Dublin is in the Global Top 10 for prime office rents in 2009 with costs more than double rents in Brussels and 33 times the level in the German capital, Berlin. Tokyo’s Inner Central District supplanted London’s West End as the world’s most expensive office market, according to CB Richard Ellis Group. (CBRE) Global Research and Consulting’s semi-annual Global Office Occupancy Costs survey, published in June 2009. London’s West End, is now the world’s second most expensive office market, followed by Moscow, Hong Kong’s Central Business District or CBD, and Tokyo’s Outer Central District in the CBRE report, which tracks office occupancy costs in more than 170 cities around the globe.
The CB Richard Ellis Global 50 Index of most expensive locations for prime office rents in the world, has Dublin at rank 10 and Brussels at 49; Oslo at 38 and New York Midtown at 21.
Total occupancy cost for Dublin was €760 per square metre per annum (sq.m pa), down 12% in year (33rd biggest decline; Singapore fell 34%), compared with Brussels at €338 per sq.m pa, down 8%;
Berlin does not appear in top 50; its total occupancy cost was €23 per sq.m pa and Belfast's was €22.50.
Global Market Rents 2009
CBRE says Financial centres have been most significantly affected by declining occupier demand and, as one would expect, registered the most material decreases in office rents. In many cases, major global office markets have seen occupancy costs fall by 20% or more over the last 12 months. Across the 170 cities as a whole, office occupancy costs fell 2.8% over the 12 month period ending March 31, 2009 (on an un-weighted average basis) compared with an increase of 8.0% in the 12 month period ending September 30, 2008 Singapore had the largest year over year decrease in occupancy costs with a drop of 34%.
Some markets did record increases in costs over the last 12 months but these markets—such as Charlotte (U.S.), Marseille (France) and Perth (Australia)—are very much the exception rather than the rule. Generally, these increases are either due to exceptional local market conditions, such as the completion of a top quality new building in a market where none was available previously, or simply that occupancy costs remain above the level of a year ago despite the fact that they are now falling. Such situations illustrate the uneven way in which the economic downturn is affecting different markets around the globe, according to the CBRE report.
"The great global recession has clearly taken its toll on the world’s office markets, particularly those with significant concentrations of financial industry employers," said Dr. Raymond Torto, CBRE’s Global Chief Economist. "The most expensive office markets, as measured in dollars, are considerably less expensive than a year ago and occupiers are now in a strong position to procure prime space at attractive costs. For instance, a year ago office space in London’s West end was nearly $300 per sq. ft., while today that space goes for $172 per sq. ft."
Tokyo (Inner Central) was the world’s most expensive market with an occupancy cost of $183 per sq. ft. Hong Kong (CBD) was the fourth most expensive global market with occupancy costs of $150 per sq. ft. Tokyo (Outer Central) and Mumbai were the other two Asia-Pacific markets in the top 10 most expensive cities roster.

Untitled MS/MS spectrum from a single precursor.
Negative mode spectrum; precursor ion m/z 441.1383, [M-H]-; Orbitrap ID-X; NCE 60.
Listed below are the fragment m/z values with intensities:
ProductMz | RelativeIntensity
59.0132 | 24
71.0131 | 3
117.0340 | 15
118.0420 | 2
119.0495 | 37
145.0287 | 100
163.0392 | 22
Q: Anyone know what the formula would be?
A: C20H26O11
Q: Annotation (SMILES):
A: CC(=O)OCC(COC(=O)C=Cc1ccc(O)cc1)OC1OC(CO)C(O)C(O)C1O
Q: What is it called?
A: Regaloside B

Singapore, while experiencing the largest drop in occupancy costs, was not alone among Asia-Pacific financial centers in seeing a sharp decline. Hong Kong, Tokyo and Mumbai posted large drops in office occupancy costs. Conversely, Perth had the second fastest growing occupancy cost during the past 12 months with costs rising 22%, although it’s important to note that the increase took place in 2008.
London’s West End was the world’s second most expensive office market at $172 per sq. ft. and Moscow was a close third with occupancy costs at $170 per sq. ft. Dubai, Paris, the City of London and Dublin all were in the top ten most expensive markets.
Twelve cities in the region posted doubled digit declines in office cost. Moscow had the sharpest decline in the region followed closely by Oslo (Norway), while occupancy costs in London’s West End, previously the most expensive market in our report, fell 20%. In addition to Marseille, Durban (South Africa) was among the world’s top five markets with occupancy cost growing by 18% during the past 12 months.
The most expensive office location in the Americas is still New York’s Midtown with occupancy costs of $68 per sq. ft. However, that market’s occupancy costs declined 32%--the second steepest decline in the global survey. While occupancy costs in New York’s Midtown are high for North America, it ranked just 21st globally. Boston’s suburban market posted a decrease of nearly 30%, putting that market in fourth position in the top decreases chart in the report.
São Paulo (Brazil) posted the Latin American region’s highest occupancy costs at $57 per sq. ft. and is ranked 33rd globally. Latin America has held up better than the rest of the world with only three cities posting small negative growth rates, the worst being Mexico City with a 5.6 percent decrease. Nine markets in North America posted double digit declines.